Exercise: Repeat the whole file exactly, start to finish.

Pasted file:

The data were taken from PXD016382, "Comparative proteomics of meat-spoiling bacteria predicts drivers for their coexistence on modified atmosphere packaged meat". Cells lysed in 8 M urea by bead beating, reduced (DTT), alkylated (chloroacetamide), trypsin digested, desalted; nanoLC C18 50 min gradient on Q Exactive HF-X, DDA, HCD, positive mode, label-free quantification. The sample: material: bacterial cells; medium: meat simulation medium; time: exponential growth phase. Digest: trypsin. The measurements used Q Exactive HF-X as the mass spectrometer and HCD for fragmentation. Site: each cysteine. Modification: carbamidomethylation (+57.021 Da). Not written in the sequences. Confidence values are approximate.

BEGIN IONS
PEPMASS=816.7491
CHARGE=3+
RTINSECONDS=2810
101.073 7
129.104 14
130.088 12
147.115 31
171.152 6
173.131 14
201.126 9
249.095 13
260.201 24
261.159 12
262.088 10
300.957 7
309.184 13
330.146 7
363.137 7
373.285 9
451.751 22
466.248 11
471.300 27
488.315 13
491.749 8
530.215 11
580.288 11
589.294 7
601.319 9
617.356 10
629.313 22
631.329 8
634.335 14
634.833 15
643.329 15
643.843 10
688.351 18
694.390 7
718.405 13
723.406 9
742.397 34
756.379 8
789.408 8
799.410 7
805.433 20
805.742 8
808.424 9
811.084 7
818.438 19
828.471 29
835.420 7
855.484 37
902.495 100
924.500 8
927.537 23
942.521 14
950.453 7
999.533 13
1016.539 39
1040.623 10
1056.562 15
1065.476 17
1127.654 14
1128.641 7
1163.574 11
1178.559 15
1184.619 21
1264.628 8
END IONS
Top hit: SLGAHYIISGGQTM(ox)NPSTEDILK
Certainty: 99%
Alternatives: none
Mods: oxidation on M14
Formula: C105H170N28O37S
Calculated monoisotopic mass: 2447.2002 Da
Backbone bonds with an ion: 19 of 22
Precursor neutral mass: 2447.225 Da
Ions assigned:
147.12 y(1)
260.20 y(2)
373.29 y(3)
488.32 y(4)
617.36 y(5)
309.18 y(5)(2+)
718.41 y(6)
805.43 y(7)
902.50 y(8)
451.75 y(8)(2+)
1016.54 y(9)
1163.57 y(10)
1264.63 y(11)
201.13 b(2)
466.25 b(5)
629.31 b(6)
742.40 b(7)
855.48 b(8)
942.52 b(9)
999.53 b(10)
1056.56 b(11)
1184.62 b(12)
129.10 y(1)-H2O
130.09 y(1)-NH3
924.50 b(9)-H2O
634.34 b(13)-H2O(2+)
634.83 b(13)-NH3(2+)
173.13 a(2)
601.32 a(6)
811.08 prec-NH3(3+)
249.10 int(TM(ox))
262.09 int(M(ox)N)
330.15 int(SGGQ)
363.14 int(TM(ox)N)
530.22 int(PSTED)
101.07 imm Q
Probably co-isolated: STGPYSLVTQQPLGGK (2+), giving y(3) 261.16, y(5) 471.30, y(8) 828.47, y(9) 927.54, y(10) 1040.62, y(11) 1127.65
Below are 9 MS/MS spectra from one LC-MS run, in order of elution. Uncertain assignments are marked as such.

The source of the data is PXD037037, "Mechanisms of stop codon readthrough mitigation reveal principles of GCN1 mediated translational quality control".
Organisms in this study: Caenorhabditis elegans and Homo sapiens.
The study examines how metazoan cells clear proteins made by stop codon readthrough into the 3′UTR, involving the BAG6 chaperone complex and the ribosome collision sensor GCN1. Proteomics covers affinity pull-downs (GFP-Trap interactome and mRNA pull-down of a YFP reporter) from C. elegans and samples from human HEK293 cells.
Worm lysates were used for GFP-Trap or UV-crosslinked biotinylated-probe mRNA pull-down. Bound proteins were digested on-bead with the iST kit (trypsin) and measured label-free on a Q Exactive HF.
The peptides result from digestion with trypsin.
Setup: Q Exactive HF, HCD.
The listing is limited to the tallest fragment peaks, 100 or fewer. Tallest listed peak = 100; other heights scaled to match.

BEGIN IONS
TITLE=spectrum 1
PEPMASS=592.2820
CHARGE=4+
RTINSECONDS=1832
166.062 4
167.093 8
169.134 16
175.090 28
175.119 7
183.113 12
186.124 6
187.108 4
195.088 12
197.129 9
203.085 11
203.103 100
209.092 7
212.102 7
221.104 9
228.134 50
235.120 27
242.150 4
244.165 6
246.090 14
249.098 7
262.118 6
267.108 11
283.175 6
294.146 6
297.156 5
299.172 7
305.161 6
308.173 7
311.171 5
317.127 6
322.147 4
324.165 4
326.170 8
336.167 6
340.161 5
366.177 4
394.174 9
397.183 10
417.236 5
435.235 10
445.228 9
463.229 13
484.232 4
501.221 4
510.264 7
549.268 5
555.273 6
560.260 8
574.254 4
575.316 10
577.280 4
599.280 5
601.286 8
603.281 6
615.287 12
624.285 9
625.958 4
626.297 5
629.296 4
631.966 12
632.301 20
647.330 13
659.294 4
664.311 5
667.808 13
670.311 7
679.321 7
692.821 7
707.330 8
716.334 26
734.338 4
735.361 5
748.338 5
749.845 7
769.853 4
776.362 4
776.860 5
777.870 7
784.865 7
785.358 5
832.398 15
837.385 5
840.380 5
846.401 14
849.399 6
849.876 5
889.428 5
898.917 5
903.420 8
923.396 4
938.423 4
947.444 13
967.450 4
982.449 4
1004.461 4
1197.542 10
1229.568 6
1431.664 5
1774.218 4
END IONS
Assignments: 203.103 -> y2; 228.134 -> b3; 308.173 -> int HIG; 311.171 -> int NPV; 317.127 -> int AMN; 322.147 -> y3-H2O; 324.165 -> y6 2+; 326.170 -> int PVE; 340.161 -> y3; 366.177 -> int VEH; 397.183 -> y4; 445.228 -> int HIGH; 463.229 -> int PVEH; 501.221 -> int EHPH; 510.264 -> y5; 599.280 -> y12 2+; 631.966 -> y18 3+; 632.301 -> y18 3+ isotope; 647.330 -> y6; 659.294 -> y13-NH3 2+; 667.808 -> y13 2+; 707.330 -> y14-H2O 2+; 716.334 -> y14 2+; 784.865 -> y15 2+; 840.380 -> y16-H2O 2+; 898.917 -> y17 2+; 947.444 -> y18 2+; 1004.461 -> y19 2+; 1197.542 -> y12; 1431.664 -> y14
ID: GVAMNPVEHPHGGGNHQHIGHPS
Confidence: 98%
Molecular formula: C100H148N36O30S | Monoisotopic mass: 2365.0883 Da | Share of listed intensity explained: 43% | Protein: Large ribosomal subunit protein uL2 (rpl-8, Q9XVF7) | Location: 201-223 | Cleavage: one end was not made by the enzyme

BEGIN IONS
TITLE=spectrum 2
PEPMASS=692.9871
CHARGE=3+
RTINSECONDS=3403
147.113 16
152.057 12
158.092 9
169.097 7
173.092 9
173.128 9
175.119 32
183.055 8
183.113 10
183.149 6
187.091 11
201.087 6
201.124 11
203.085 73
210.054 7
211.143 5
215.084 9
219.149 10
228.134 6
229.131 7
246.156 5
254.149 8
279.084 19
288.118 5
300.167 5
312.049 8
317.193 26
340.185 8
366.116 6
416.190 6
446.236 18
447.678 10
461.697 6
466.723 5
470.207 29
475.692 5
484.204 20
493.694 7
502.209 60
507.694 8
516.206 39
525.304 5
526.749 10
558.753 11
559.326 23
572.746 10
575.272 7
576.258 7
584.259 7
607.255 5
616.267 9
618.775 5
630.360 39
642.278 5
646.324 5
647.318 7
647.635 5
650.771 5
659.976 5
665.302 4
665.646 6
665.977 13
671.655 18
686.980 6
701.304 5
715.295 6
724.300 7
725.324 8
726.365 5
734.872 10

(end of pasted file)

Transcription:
The data were taken from PXD016382, "Comparative proteomics of meat-spoiling bacteria predicts drivers for their coexistence on modified atmosphere packaged meat". Cells lysed in 8 M urea by bead beating, reduced (DTT), alkylated (chloroacetamide), trypsin digested, desalted; nanoLC C18 50 min gradient on Q Exactive HF-X, DDA, HCD, positive mode, label-free quantification. The sample: material: bacterial cells; medium: meat simulation medium; time: exponential growth phase. Digest: trypsin. The measurements used Q Exactive HF-X as the mass spectrometer and HCD for fragmentation. Site: each cysteine. Modification: carbamidomethylation (+57.021 Da). Not written in the sequences. Confidence values are approximate.

BEGIN IONS
PEPMASS=816.7491
CHARGE=3+
RTINSECONDS=2810
101.073 7
129.104 14
130.088 12
147.115 31
171.152 6
173.131 14
201.126 9
249.095 13
260.201 24
261.159 12
262.088 10
300.957 7
309.184 13
330.146 7
363.137 7
373.285 9
451.751 22
466.248 11
471.300 27
488.315 13
491.749 8
530.215 11
580.288 11
589.294 7
601.319 9
617.356 10
629.313 22
631.329 8
634.335 14
634.833 15
643.329 15
643.843 10
688.351 18
694.390 7
718.405 13
723.406 9
742.397 34
756.379 8
789.408 8
799.410 7
805.433 20
805.742 8
808.424 9
811.084 7
818.438 19
828.471 29
835.420 7
855.484 37
902.495 100
924.500 8
927.537 23
942.521 14
950.453 7
999.533 13
1016.539 39
1040.623 10
1056.562 15
1065.476 17
1127.654 14
1128.641 7
1163.574 11
1178.559 15
1184.619 21
1264.628 8
END IONS
Top hit: SLGAHYIISGGQTM(ox)NPSTEDILK
Certainty: 99%
Alternatives: none
Mods: oxidation on M14
Formula: C105H170N28O37S
Calculated monoisotopic mass: 2447.2002 Da
Backbone bonds with an ion: 19 of 22
Precursor neutral mass: 2447.225 Da
Ions assigned:
147.12 y(1)
260.20 y(2)
373.29 y(3)
488.32 y(4)
617.36 y(5)
309.18 y(5)(2+)
718.41 y(6)
805.43 y(7)
902.50 y(8)
451.75 y(8)(2+)
1016.54 y(9)
1163.57 y(10)
1264.63 y(11)
201.13 b(2)
466.25 b(5)
629.31 b(6)
742.40 b(7)
855.48 b(8)
942.52 b(9)
999.53 b(10)
1056.56 b(11)
1184.62 b(12)
129.10 y(1)-H2O
130.09 y(1)-NH3
924.50 b(9)-H2O
634.34 b(13)-H2O(2+)
634.83 b(13)-NH3(2+)
173.13 a(2)
601.32 a(6)
811.08 prec-NH3(3+)
249.10 int(TM(ox))
262.09 int(M(ox)N)
330.15 int(SGGQ)
363.14 int(TM(ox)N)
530.22 int(PSTED)
101.07 imm Q
Probably co-isolated: STGPYSLVTQQPLGGK (2+), giving y(3) 261.16, y(5) 471.30, y(8) 828.47, y(9) 927.54, y(10) 1040.62, y(11) 1127.65
Below are 9 MS/MS spectra from one LC-MS run, in order of elution. Uncertain assignments are marked as such.

The source of the data is PXD037037, "Mechanisms of stop codon readthrough mitigation reveal principles of GCN1 mediated translational quality control".
Organisms in this study: Caenorhabditis elegans and Homo sapiens.
The study examines how metazoan cells clear proteins made by stop codon readthrough into the 3′UTR, involving the BAG6 chaperone complex and the ribosome collision sensor GCN1. Proteomics covers affinity pull-downs (GFP-Trap interactome and mRNA pull-down of a YFP reporter) from C. elegans and samples from human HEK293 cells.
Worm lysates were used for GFP-Trap or UV-crosslinked biotinylated-probe mRNA pull-down. Bound proteins were digested on-bead with the iST kit (trypsin) and measured label-free on a Q Exactive HF.
The peptides result from digestion with trypsin.
Setup: Q Exactive HF, HCD.
The listing is limited to the tallest fragment peaks, 100 or fewer. Tallest listed peak = 100; other heights scaled to match.

BEGIN IONS
TITLE=spectrum 1
PEPMASS=592.2820
CHARGE=4+
RTINSECONDS=1832
166.062 4
167.093 8
169.134 16
175.090 28
175.119 7
183.113 12
186.124 6
187.108 4
195.088 12
197.129 9
203.085 11
203.103 100
209.092 7
212.102 7
221.104 9
228.134 50
235.120 27
242.150 4
244.165 6
246.090 14
249.098 7
262.118 6
267.108 11
283.175 6
294.146 6
297.156 5
299.172 7
305.161 6
308.173 7
311.171 5
317.127 6
322.147 4
324.165 4
326.170 8
336.167 6
340.161 5
366.177 4
394.174 9
397.183 10
417.236 5
435.235 10
445.228 9
463.229 13
484.232 4
501.221 4
510.264 7
549.268 5
555.273 6
560.260 8
574.254 4
575.316 10
577.280 4
599.280 5
601.286 8
603.281 6
615.287 12
624.285 9
625.958 4
626.297 5
629.296 4
631.966 12
632.301 20
647.330 13
659.294 4
664.311 5
667.808 13
670.311 7
679.321 7
692.821 7
707.330 8
716.334 26
734.338 4
735.361 5
748.338 5
749.845 7
769.853 4
776.362 4
776.860 5
777.870 7
784.865 7
785.358 5
832.398 15
837.385 5
840.380 5
846.401 14
849.399 6
849.876 5
889.428 5
898.917 5
903.420 8
923.396 4
938.423 4
947.444 13
967.450 4
982.449 4
1004.461 4
1197.542 10
1229.568 6
1431.664 5
1774.218 4
END IONS
Assignments: 203.103 -> y2; 228.134 -> b3; 308.173 -> int HIG; 311.171 -> int NPV; 317.127 -> int AMN; 322.147 -> y3-H2O; 324.165 -> y6 2+; 326.170 -> int PVE; 340.161 -> y3; 366.177 -> int VEH; 397.183 -> y4; 445.228 -> int HIGH; 463.229 -> int PVEH; 501.221 -> int EHPH; 510.264 -> y5; 599.280 -> y12 2+; 631.966 -> y18 3+; 632.301 -> y18 3+ isotope; 647.330 -> y6; 659.294 -> y13-NH3 2+; 667.808 -> y13 2+; 707.330 -> y14-H2O 2+; 716.334 -> y14 2+; 784.865 -> y15 2+; 840.380 -> y16-H2O 2+; 898.917 -> y17 2+; 947.444 -> y18 2+; 1004.461 -> y19 2+; 1197.542 -> y12; 1431.664 -> y14
ID: GVAMNPVEHPHGGGNHQHIGHPS
Confidence: 98%
Molecular formula: C100H148N36O30S | Monoisotopic mass: 2365.0883 Da | Share of listed intensity explained: 43% | Protein: Large ribosomal subunit protein uL2 (rpl-8, Q9XVF7) | Location: 201-223 | Cleavage: one end was not made by the enzyme

BEGIN IONS
TITLE=spectrum 2
PEPMASS=692.9871
CHARGE=3+
RTINSECONDS=3403
147.113 16
152.057 12
158.092 9
169.097 7
173.092 9
173.128 9
175.119 32
183.055 8
183.113 10
183.149 6
187.091 11
201.087 6
201.124 11
203.085 73
210.054 7
211.143 5
215.084 9
219.149 10
228.134 6
229.131 7
246.156 5
254.149 8
279.084 19
288.118 5
300.167 5
312.049 8
317.193 26
340.185 8
366.116 6
416.190 6
446.236 18
447.678 10
461.697 6
466.723 5
470.207 29
475.692 5
484.204 20
493.694 7
502.209 60
507.694 8
516.206 39
525.304 5
526.749 10
558.753 11
559.326 23
572.746 10
575.272 7
576.258 7
584.259 7
607.255 5
616.267 9
618.775 5
630.360 39
642.278 5
646.324 5
647.318 7
647.635 5
650.771 5
659.976 5
665.302 4
665.646 6
665.977 13
671.655 18
686.980 6
701.304 5
715.295 6
724.300 7
725.324 8
726.365 5
734.872 10